MOGADISHU—More than 2.8 million children across the Horn of Africa and the Sahel are already suffering from severe acute malnutrition and could die in disturbing numbers unless urgent support is provided, the United Nations children’s agency, UNICEF, warned on Tuesday.
The UN agency said the number means children are up to 11 times more at risk of dying from water-borne diseases than well-nourished children as severe malnutrition and the risk of water-borne disease collide.
UNICEF Executive Director Catherine Russell said families across the drought-impacted regions are being forced into impossible choices.
“The only way to stop this crisis is for governments, donors, and the international community to step up funding to meet children’s most acute needs, and provide long-term flexible support to break the cycle of crisis,” Russell said in a statement issued in Nairobi, the capital of Kenya.
UNICEF said the number of drought-hit people in Ethiopia, Kenya, and Somalia without reliable access to safe water has risen to 16.2 million from 9.5 million in the space of five months, meanwhile children in the Sahel are also facing extremely high levels of water vulnerability.
According to Russell, history shows that when high levels of severe acute malnutrition in children combine with deadly outbreaks of diseases like cholera or diarrhea, child mortality rises dramatically and tragically.
“When water either isn’t available or is unsafe, the risks to children multiply exponentially. Across the Horn of Africa and the Sahel, millions of children are just one disease away from catastrophe,” she said.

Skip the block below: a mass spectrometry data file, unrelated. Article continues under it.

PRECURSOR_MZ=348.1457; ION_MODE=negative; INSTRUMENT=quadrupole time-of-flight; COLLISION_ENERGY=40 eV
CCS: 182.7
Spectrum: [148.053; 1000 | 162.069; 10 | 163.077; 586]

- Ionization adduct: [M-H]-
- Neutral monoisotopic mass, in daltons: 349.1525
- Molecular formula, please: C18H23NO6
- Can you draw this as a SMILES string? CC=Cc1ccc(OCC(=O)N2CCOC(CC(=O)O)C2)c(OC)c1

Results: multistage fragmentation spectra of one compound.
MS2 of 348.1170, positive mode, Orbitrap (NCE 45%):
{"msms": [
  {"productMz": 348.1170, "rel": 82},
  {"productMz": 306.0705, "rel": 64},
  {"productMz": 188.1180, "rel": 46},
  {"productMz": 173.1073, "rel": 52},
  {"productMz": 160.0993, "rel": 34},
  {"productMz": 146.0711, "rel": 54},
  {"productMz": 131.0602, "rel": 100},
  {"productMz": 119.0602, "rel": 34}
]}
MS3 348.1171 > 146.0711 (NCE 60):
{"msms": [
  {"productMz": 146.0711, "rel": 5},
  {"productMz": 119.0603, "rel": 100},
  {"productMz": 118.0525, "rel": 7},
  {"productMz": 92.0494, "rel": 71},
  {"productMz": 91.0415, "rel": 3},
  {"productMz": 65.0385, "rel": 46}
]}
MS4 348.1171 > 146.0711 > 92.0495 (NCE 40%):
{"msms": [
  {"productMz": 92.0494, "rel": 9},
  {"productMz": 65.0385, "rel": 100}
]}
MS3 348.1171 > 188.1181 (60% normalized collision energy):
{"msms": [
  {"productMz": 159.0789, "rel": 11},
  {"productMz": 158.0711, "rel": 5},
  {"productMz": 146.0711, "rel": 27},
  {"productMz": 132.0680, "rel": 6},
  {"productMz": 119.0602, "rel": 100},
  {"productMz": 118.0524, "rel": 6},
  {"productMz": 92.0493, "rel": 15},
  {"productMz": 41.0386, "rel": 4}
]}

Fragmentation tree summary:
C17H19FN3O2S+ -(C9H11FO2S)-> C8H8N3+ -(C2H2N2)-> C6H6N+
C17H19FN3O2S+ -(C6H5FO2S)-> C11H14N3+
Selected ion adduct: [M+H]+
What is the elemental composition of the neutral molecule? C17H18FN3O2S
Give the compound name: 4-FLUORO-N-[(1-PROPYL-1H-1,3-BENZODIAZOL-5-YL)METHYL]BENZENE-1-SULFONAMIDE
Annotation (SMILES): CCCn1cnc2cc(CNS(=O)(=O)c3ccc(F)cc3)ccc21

According to UNICEF, drought, conflict, and insecurity in Burkina Faso, Chad, Mali, Niger, and Nigeria, are driving water insecurity, with 40 million children facing high to extremely high levels of water vulnerability.
It said most people in the Horn of Africa rely on water delivered by vendors on trucks or donkey carts, noting that in areas worst hit by drought, water is no longer affordable for many families.
UNICEF said 23 counties in Kenya have seen significant price hikes topped by Mandera at 400 percent and Garissa (both in the northeastern region) by 260 percent compared to January 2021.
It said the cost of water in June has doubled in Ethiopia’s Oromia and increased by 50 percent in Somalia compared to the onset of the drought in October 2021.
In Somalia, UNICEF said, average water prices climbed 85 percent in South-Mudug, and 55 and 75 percent respectively in Buurhakaba and Ceel Berde, compared to prices in January 2022.
UNICEF said its appealed to improve families’ long-term resilience in the Horn of Africa region and stop drought devastating lives for years to come is currently just 3 percent funded.
“Of that, almost no money has been received for the section devoted to water, sanitation, and climate resilience,” it said.